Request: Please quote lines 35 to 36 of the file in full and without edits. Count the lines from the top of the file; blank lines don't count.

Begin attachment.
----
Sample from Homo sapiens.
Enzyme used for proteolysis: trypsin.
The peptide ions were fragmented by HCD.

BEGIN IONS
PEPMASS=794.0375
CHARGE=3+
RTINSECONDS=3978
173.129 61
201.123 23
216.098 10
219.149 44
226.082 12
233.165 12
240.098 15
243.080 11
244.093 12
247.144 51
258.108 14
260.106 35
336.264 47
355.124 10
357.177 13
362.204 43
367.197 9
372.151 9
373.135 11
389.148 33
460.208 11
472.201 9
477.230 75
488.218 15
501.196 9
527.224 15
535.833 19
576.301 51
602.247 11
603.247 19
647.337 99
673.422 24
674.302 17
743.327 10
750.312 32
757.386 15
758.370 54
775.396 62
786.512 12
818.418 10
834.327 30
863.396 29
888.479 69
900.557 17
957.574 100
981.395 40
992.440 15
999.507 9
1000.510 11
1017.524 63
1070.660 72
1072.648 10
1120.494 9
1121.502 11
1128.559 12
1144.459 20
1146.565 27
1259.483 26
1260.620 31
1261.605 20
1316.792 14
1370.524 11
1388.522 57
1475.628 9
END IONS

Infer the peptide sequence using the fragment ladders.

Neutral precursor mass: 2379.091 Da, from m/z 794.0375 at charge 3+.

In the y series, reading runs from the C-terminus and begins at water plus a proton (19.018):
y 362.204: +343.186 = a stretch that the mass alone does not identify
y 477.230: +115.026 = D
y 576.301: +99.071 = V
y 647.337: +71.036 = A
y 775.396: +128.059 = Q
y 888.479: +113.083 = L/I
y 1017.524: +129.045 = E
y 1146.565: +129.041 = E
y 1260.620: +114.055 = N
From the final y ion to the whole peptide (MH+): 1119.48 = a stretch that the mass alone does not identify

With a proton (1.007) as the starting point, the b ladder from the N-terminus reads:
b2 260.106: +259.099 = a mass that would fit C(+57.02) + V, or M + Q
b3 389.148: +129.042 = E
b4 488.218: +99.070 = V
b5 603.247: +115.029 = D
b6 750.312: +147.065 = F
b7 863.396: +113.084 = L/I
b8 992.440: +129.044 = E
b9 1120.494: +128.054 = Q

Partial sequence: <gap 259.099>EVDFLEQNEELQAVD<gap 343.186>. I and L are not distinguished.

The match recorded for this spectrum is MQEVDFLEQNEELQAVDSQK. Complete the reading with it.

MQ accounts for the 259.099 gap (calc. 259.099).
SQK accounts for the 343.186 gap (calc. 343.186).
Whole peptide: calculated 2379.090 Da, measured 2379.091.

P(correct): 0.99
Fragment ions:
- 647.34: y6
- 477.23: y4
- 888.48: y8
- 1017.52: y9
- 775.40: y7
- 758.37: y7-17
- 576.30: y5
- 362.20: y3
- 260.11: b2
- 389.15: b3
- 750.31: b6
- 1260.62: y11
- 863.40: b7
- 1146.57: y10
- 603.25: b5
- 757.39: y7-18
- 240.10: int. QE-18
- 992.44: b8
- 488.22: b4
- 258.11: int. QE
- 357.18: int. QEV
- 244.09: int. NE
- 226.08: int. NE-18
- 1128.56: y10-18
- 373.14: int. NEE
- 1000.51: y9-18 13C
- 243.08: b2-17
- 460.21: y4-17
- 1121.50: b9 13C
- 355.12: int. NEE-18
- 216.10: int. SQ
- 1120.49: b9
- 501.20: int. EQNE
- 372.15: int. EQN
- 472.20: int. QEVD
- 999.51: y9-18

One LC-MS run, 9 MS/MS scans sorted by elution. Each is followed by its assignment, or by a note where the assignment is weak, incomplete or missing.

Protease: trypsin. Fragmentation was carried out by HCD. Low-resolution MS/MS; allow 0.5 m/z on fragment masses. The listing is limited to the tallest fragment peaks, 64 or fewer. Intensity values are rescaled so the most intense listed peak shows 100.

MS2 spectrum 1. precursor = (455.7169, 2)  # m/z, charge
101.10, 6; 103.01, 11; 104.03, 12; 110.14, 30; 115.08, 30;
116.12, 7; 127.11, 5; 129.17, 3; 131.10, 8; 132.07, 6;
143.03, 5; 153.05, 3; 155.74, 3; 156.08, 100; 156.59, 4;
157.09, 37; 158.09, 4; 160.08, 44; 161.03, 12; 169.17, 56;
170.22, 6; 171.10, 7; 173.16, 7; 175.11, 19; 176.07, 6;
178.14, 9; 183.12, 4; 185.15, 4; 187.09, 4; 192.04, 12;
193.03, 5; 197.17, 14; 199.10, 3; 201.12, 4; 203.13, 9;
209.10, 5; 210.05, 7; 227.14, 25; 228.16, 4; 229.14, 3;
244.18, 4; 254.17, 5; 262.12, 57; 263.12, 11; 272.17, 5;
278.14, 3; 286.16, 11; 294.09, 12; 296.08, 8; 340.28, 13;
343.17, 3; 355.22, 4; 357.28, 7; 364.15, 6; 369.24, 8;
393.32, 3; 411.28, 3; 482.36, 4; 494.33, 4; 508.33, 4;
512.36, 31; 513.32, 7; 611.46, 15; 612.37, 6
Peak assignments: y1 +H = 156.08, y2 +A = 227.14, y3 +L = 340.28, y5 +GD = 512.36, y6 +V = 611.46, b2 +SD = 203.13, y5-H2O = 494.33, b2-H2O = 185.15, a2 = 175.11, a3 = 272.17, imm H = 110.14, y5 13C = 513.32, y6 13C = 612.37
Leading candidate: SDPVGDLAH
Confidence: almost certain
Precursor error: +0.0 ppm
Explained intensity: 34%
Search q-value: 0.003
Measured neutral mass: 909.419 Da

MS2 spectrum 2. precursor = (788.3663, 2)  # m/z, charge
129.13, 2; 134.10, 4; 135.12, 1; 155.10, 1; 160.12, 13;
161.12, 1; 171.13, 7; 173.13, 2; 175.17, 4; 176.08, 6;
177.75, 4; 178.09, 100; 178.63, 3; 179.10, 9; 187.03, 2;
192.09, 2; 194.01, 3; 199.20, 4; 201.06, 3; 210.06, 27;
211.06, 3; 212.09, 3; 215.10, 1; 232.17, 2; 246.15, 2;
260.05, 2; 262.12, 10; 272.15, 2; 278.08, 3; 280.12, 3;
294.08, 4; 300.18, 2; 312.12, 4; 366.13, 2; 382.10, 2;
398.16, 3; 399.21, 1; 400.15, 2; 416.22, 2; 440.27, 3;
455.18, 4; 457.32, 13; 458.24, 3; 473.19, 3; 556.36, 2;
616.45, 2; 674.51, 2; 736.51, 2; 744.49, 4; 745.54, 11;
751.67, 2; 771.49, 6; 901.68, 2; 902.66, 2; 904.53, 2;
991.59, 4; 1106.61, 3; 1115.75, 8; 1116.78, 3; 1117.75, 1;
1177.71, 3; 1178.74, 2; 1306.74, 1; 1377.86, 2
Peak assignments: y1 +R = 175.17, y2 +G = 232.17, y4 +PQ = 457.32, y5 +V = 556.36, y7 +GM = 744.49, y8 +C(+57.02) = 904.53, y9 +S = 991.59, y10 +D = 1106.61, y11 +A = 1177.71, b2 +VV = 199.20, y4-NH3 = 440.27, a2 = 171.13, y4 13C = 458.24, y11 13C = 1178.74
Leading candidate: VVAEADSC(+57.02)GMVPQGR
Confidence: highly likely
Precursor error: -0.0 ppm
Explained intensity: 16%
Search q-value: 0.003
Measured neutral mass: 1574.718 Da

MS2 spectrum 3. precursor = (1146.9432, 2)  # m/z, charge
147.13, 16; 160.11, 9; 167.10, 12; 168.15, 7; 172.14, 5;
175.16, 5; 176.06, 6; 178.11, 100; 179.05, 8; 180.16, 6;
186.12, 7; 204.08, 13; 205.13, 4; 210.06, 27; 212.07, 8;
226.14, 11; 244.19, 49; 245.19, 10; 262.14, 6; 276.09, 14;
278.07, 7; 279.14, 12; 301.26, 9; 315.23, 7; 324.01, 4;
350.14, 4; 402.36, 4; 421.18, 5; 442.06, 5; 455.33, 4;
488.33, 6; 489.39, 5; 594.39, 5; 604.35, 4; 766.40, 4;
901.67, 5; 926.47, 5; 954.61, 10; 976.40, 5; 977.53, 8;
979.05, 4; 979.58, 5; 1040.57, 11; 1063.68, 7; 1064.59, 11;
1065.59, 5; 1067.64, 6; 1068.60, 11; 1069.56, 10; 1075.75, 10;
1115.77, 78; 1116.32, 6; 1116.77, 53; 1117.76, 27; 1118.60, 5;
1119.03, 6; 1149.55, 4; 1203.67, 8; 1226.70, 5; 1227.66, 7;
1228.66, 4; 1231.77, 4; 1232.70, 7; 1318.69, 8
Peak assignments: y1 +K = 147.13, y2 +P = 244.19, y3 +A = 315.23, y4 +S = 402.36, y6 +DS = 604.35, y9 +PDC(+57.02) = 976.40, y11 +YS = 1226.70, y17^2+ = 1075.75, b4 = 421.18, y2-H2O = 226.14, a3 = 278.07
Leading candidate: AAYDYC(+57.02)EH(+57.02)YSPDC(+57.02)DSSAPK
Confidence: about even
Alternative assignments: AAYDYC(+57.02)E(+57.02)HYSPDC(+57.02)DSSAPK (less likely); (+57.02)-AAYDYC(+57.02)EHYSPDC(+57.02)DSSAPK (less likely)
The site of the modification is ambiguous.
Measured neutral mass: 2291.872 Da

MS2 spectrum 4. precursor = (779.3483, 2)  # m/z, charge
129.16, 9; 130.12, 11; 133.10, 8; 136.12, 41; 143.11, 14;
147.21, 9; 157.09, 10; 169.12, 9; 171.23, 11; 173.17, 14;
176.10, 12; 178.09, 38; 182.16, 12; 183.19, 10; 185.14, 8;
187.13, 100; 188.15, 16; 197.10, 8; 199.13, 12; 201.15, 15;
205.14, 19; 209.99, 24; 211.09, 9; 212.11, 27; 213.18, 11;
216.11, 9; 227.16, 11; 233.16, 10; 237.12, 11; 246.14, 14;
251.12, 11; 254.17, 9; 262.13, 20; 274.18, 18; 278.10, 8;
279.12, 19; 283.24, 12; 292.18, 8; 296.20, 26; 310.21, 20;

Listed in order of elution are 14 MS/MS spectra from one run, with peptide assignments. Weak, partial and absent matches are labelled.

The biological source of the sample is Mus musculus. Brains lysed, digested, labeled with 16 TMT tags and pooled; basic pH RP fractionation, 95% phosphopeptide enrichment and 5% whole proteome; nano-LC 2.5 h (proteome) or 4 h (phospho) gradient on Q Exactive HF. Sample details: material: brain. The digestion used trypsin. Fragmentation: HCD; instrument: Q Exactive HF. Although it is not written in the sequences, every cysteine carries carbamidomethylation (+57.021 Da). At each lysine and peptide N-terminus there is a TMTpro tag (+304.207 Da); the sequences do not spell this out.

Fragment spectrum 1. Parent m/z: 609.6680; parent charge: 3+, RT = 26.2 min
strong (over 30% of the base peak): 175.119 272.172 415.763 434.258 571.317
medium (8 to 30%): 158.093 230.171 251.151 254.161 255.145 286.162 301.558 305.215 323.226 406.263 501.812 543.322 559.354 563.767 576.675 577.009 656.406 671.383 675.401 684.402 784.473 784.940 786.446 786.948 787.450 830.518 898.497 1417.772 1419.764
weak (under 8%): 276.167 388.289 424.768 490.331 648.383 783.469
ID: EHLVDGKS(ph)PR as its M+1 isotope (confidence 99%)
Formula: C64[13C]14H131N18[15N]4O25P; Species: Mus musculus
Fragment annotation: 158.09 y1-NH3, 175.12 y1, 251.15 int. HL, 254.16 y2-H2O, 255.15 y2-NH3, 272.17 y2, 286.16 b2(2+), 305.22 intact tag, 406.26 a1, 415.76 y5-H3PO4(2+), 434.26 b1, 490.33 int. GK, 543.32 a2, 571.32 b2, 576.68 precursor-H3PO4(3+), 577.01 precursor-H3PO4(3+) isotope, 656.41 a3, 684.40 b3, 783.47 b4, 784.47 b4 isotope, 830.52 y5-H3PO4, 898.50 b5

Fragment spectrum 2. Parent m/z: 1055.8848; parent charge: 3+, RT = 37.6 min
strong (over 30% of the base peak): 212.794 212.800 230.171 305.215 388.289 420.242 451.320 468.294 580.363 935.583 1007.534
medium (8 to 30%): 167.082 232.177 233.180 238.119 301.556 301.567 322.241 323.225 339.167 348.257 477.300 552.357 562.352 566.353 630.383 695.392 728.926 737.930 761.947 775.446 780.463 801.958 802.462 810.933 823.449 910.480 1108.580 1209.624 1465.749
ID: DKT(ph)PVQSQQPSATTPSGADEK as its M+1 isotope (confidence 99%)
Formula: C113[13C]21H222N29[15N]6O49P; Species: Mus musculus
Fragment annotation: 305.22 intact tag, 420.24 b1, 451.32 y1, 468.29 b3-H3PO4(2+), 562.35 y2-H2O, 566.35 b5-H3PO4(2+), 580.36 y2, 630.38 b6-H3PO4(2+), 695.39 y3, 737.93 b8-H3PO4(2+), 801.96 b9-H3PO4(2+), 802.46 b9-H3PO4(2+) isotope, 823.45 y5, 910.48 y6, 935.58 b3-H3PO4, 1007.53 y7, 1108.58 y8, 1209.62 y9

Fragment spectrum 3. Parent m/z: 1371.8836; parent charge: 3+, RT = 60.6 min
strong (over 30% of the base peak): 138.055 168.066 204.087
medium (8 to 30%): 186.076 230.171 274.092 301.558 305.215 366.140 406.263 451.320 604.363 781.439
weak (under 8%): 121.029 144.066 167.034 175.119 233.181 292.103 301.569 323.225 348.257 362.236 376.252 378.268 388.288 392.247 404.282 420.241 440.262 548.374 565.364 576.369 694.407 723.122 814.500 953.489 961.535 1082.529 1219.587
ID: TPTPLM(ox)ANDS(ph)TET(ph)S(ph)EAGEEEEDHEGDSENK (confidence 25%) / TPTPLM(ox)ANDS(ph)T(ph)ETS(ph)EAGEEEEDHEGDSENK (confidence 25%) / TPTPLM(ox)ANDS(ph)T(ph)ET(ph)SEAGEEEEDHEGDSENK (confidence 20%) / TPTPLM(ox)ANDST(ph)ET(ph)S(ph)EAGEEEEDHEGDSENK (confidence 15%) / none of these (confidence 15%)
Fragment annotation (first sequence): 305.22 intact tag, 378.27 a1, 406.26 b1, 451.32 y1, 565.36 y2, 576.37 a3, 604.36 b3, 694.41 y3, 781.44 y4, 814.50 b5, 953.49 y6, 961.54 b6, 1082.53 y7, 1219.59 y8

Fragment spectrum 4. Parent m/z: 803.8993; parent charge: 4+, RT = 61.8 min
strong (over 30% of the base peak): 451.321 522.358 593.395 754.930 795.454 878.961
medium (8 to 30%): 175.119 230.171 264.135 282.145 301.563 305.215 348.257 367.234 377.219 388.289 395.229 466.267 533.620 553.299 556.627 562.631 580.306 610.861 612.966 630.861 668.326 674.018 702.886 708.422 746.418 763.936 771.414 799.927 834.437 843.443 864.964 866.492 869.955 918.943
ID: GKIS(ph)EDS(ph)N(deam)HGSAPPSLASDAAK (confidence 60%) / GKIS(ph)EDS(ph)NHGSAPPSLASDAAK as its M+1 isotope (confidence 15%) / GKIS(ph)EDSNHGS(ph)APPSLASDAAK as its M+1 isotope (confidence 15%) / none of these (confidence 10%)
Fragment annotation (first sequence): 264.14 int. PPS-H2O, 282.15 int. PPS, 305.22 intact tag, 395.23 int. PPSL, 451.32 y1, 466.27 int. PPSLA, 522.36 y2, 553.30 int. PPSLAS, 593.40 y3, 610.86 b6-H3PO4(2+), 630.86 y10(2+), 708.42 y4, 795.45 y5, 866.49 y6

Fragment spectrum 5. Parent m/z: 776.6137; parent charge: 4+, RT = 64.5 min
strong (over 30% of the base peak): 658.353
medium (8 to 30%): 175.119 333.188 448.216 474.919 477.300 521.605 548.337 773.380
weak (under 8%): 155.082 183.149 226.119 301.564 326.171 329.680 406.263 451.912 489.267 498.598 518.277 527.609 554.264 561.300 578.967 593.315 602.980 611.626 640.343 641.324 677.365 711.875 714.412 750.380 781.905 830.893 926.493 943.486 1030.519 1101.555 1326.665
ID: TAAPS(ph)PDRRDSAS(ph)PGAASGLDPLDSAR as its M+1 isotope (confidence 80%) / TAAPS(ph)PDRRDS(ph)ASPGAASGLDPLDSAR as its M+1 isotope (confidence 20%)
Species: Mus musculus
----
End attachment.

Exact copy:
576.301 51
602.247 11